What makes an “inherently accurate” caliber? If accuracy correlates with a flat trajectory, this would imply that the ratio of powder charge to bullet size, ballistic coefficient, and (more peripherally) bullet weight would be the deciding factors. But with sufficiently tight specifications, shouldn’t it be possible to make any cartridge with a looping trajectory repeat its loop and land consistently on target (within its working range)? If so, that would imply that there is no inherently accurate caliber and that the 7.62X39 for example can be loaded as accurate as anything else.
What I, and others, loved so much about competitive marksmanship was the level of sportsmanship en grained in its culture. With only one exception that I can think of, everyone was VERY cool.
As for dojo’s, there’s a full spectrum of possibilities, including those on the other end who offer nothing, expect nothing, but are willing to charge you a lot. Those are often referred to as “Mc Dojo’s”. Our senseis were very tough, but not sadistic. However, everyone is told on the first day of class that if they are there for sport, or exercise, to quick immediately. They made it clear that they were there to teach you how to fight, and that it would be among the most challenging things that you could ever experience. They really meant it. It was non-profit, so they had the luxury being able maintaining customs, traditions, and training, as passed down over generations. Only one out of every 32 students got past their white belt to their first colored belt. Not all black belts are created equal. We were taught to avoid conflict, understanding this, among other things.
Well… at a point before the “vacuum” effect one probably has the shock-wave high pressure point located over the control surfaces, which could be more pressure than the control leverage was designed for…
Note that the P-38 had “regular” trailing edge flaps, and then the added dive flaps with were mid-way under the wing:
Design pressures would be one problem… Putting in a charge of faster burning powder in an attempt to flatten the trajectory could run peak pressures too high for the firearm.
Time of flight is another factor. A slower “looping” trajectory spends more time exposed to the vagaries of the wind.
I’ve spent some minutes on though experiments regarding the “bullet shot upwards” Mythbusters episode and some of the comments by viewers. Many of whom are not fully taking into account some effects of the gyro stabilization of a bullet when arguing that the bullet will not be landing sideways or tumbling.
Simplifications: ignore air drag on horizontal velocity; presume bullet moves in straight line to midpoint (highest point) and then in straight line in the return to ground; predicate a 45deg take-off/arrival angle.
Okay, first half of the flight the stabilized bullet is pointing along the 45deg take-off path, no problems… Now consider the descent — gyro stabilization keeps the nose pointing 45deg UP, but the bullet overall is moving 45deg down… That means the bullet is broadside the descending flight path!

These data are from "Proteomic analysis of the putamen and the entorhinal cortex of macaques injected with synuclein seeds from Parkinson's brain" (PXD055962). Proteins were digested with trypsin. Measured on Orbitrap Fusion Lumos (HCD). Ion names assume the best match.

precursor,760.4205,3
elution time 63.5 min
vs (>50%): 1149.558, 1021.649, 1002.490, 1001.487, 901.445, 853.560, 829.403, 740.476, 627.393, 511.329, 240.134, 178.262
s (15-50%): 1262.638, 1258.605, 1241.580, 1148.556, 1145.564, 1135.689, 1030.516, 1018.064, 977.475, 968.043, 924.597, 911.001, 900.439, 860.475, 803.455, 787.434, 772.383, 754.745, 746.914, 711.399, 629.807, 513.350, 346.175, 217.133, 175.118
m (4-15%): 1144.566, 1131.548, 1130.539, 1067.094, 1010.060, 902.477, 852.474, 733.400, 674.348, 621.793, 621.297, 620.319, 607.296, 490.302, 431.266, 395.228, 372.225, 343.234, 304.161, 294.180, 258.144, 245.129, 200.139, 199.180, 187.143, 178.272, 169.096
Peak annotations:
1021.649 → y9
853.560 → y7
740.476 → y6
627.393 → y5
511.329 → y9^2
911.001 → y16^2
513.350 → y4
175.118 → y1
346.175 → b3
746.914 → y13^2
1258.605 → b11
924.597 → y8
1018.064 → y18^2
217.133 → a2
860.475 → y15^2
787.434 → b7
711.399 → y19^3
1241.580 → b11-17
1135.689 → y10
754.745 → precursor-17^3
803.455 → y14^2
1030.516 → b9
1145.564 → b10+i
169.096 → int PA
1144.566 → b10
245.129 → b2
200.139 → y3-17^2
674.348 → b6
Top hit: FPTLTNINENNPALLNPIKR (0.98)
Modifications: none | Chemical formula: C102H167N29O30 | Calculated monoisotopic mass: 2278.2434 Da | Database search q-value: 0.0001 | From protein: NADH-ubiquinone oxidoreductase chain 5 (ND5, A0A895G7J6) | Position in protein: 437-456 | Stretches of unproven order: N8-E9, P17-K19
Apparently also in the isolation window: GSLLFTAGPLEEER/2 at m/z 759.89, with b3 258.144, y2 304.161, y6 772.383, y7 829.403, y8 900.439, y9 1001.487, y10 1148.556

“But the bullet shape wants to point into the airflow”… Okay, pretend the gyro stabilized bullet, on the same 45 up/45 down flight path, noses over at the mid-point. Ever try pushing the top of a toy gyroscope over? What happens? Precession makes it “roll” 90 degs to the side of where you are trying to push the top. So, not only is it now broadside to the descending path, but it is also broadside to the horizontal path. You’ve also now given it a target for Bernoulli effects — it will either appear to “climb” (if the top side is back-spin — I haven’t checked the physics for which way the precession will leave the rotation — this is the “hop-up” effect in an air-soft gun) or become a “sinker”.
Straight-line flight is, of course, fictitious… Draw a parabola from start to finish (I’m still ignoring air drag on horizontal velocity)… The nose of the bullet is supposed to be changing angle throughout that parabola — so the more the nose angle changes from launch, the wider the precession will be to the side. Add in air drag, which compresses the horizontal rate the closer you get to the target, and the rate of vertical change will increase in proportion.
A high-speed, flat trajectory, with a bullet that doesn’t lose much speed from air drag will have much less precession over a lumbering, arcing, high drag bullet that reaches the target sideways.
I have some scouts who would like to shoot 3p rimfire sporter occasionally (any flavor – CMP, NRA, other?). What rimfire 22 cal rifle would you recommend ? (22 mags and .17’s are not allowed).
Are there any airguns that would be the close match in terms of size/shape/weight – so that the scouts could practice at home ? Or does the sensitivity to front hand placement, grip firmness, and pull into your shoulder so different that they should really practice with the rimfire rather than with an air rifle ?